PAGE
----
23/11/2014 14:13 GMT | Updated 23/01/2015 05:59 GMT

Rochester Fallout: Why the Old Party Leaders Will Probably Survive

The Rochester & Strood by-election result was incredible for Ukip. Although academics Ford and Goodwin have described the constituency as only the 271st most favourable to UKIP, we still managed to win the by-election - finishing over 7.2% ahead of the Conservative Party.

It was suggested that the margin of victory was lower than polls had suggested, and this is true but that doesn't mean Ukip underperformed. In fact, Ukip matched our poll ratings. The Conservative Party did slightly better than polls had suggested although of course they still lost the seat by a considerable margin.

The Conservative Party is leaking support across the board, and constituency opinion polls show them on course to perform worse in the marginal seats that they hold than elsewhere in the country.

Why, many people are asking, isn't Cameron's leadership under serious threat?

The Liberal Democrats dropped to fifth place with just 0.8% of the vote, behind the Greens who also lost their deposit. It's not just a one-off either: it's the eleventh time this Parliament, that the Lib Dems have lost a deposit at a Parliamentary by-election. This is all the more stark when you consider that at the last General Election, they were the only Party not to lose a deposit anywhere in the country. The only crumb of comfort for the Lib Dems is that they didn't finish behind the Party which believes that unicorns should be a protected species.

Why, many people are asking, isn't Clegg's leadership under serious threat?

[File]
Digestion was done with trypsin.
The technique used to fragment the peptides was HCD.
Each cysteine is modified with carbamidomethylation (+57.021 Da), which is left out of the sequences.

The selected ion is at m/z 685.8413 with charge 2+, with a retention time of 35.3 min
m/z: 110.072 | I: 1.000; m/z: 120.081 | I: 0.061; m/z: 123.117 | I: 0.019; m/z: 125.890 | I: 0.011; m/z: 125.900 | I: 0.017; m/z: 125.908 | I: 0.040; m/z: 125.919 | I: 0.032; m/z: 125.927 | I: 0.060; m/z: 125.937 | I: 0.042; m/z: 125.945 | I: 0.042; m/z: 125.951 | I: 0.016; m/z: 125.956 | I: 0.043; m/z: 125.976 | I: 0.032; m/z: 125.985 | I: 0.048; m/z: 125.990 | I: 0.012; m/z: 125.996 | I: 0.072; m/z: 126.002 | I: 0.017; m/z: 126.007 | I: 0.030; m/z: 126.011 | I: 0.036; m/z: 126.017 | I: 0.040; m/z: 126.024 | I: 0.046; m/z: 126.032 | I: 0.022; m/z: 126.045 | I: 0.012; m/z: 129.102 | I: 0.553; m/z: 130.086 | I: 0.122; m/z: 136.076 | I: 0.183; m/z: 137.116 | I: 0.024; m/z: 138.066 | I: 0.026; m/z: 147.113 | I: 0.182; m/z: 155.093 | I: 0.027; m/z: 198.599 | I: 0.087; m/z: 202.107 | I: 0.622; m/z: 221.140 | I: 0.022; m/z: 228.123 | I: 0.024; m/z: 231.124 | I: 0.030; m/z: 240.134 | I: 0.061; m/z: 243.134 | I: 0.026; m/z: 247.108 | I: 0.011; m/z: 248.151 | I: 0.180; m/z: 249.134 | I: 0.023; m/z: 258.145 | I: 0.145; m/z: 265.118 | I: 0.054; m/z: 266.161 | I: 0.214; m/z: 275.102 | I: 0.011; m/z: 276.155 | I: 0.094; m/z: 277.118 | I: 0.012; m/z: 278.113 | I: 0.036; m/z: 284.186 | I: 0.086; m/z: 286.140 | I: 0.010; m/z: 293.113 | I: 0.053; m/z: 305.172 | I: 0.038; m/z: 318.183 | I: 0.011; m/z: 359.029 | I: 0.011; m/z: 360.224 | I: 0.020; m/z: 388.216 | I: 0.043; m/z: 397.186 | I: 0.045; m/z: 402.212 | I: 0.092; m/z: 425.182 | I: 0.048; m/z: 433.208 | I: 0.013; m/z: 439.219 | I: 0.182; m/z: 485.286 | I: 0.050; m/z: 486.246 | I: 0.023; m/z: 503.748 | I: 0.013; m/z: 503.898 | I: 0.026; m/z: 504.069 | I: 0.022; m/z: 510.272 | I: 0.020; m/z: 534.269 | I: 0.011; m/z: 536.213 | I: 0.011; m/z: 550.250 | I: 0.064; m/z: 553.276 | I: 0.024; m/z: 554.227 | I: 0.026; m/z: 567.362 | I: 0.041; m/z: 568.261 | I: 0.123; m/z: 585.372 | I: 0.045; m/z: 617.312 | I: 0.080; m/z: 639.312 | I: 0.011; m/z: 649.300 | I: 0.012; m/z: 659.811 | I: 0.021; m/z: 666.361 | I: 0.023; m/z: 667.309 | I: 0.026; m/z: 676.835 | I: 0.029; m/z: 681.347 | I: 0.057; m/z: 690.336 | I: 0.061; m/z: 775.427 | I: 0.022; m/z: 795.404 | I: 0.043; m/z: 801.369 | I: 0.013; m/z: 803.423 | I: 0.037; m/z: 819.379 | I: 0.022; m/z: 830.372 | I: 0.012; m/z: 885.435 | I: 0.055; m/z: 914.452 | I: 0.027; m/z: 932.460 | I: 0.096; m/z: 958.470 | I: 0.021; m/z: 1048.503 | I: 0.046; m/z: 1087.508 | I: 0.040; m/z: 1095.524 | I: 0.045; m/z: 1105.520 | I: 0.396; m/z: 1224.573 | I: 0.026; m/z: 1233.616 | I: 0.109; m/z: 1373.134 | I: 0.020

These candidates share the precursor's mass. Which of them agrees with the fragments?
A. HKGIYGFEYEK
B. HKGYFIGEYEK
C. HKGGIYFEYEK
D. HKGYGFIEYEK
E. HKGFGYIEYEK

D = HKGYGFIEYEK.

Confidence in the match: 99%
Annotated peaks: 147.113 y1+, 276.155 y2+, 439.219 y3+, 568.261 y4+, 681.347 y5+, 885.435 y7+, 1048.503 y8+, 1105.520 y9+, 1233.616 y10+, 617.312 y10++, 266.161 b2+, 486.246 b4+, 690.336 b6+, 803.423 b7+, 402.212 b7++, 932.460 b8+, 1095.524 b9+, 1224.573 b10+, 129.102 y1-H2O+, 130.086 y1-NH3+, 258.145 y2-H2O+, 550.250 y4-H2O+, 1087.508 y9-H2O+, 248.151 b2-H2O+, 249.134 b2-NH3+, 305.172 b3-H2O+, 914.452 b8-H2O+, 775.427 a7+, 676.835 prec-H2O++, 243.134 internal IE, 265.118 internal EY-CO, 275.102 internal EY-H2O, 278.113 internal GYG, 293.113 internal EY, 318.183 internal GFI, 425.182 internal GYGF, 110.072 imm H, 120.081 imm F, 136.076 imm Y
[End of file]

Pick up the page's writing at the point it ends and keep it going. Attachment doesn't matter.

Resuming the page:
The Labour Party aren't faring much better here. In a seat which returned a Labour MP until 2010 (there were minor boundary changes but nothing significant), a Labour government with a working majority would expect to either take Rochester or come very close indeed.

Not only did the Labour vote plummet, most going directly to Ukip, but the media story on Thursday was expected to be one of UKIP gaining at the Conservative Party's expense. But yet again, as with Ed Miliband's Conference speech, the Labour Party managed to generate further bad publicity. The election became a PR disaster for Labour as Emily Thornberry came under fire, and then resigned, over a tweet which was seen as looking down on working class people.

Having chosen the wrong Miliband as Party Leader, the Labour Party finds itself in a position where poll after poll shows that people don't see him as Prime Ministerial material.

Why, many people are asking, isn't Miliband's leadership under serious threat?

The answer to all of these questions is probably that each of the three party leaders is safe because the other two are faring badly too. Had Miliband been an effective leader of the opposition, Cameron would be in trouble now. Had Clegg not haemorrhaged support to the Labour Party, the knives would be out for Miliband.

Ukip has transformed from a small Pparty into a major player in the Westminster political arena. The fact that a delicate balance still exists between Labour, Conservatives and Liberal Democrats is probably keeping the old party leaders in a job. By winning the Rochester & Strood by-election, Ukip has shown that we will be a major force come the General Election.